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Thread: AB/DL and psychologists

  1. #1

    Default AB/DL and psychologists

    So I'm new to the ab/dl scene, having just embraced my little side. I'm currently working with a psychologist. Started out as a way to figure out how to love myself more (I've always been overweight and self-conscious), then as demons appeared I became quite depressed, and now it's working on that. Good thing is now I'm pretty sure why I'm an ab/dl.

    But I digress. I don't want to tell her about my ab side, although she's cool, she's also human. But my question is, do you think not telling her about it is harmful to my recovery from depression? Like, hiding something that at the moment is pretty big in my life. But I haven't come out to anyone, and I'm TERRIFIED that even though she has to remain professional, she'll judge me and stuff. But yet, being depressed is horrible, and I want to try and overcome it.

    I guess I want to know your experiences with your ab/dl side and mental health professionals.

    -Mooey

  2. #2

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    Quote Originally Posted by BabyGirlMoo View Post
    So I'm new to the ab/dl scene, having just embraced my little side. I'm currently working with a psychologist. Started out as a way to figure out how to love myself more (I've always been overweight and self-conscious), then as demons appeared I became quite depressed, and now it's working on that. Good thing is now I'm pretty sure why I'm an ab/dl.

    But I digress. I don't want to tell her about my ab side, although she's cool, she's also human. But my question is, do you think not telling her about it is harmful to my recovery from depression? Like, hiding something that at the moment is pretty big in my life. But I haven't come out to anyone, and I'm TERRIFIED that even though she has to remain professional, she'll judge me and stuff. But yet, being depressed is horrible, and I want to try and overcome it.

    I guess I want to know your experiences with your ab/dl side and mental health professionals.

    -Mooey
    Hi Mooey,

    I can relate to what you're experiencing. It took me years to admit it to a therapist and when I did, it felt excruciatingly awkward; nothing to do with the therapist but because my desire to dress as a sissy AB was bound up in so much shame and embarrassment for me. My therapist at the time supported it and said it was a very inventive way to give myself comfort. I know just how difficult it can be to admit to another person your AB side but any good psychotherapist or psychologist will not judge you. If they do, my advice is to walk away and find someone with whom you can work on discussing your AB desires, if you think it's appropriate.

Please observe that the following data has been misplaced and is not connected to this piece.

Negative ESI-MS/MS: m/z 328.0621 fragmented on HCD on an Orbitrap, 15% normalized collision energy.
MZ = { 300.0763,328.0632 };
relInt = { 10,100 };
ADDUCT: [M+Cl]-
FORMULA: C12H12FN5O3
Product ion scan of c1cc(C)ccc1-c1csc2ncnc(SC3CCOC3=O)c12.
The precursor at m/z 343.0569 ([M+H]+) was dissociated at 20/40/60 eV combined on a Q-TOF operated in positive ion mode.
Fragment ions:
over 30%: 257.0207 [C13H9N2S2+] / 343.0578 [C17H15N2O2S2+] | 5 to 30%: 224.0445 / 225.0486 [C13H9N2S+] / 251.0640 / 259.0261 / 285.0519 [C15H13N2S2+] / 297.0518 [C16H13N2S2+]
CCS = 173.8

I can't tell you whether or not to bring it up; that's a choice you need to make using your own judgement but in my case, there is a crystal clear link between me dressing as a sissy and comfort / stress relief, which all goes back to a traumatic childhood.

    Thankfully, I only came across one therapist (a dramatherapist, not exactly revered in the world of psychotherapy) who didn't support me expressing my little side. I have yet to tell my current therapist but I know I will be safe to do so, given how I have been in recent sessions with her.

    Wish you all the best in your recovery and that you make the decisions right for you.

    BL

    xxx

  3. #3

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    Quote Originally Posted by BlankieLover View Post
    It took me years to admit it to a therapist and when I did, it felt excruciatingly awkward; nothing to do with the therapist but because my desire to dress as a sissy AB was bound up in so much shame and embarrassment for me.
    Same here, minus having told anyone IRL. I feel like it'd be easier if it was purely sexual, for me, but it runs a lot deeper than that, and it's the stuff I have to accept alongside it that eats me up. I haven't had any negative reactions from people who do know and I don't expect any in the future; the shame is all my own. The call is coming from inside the house.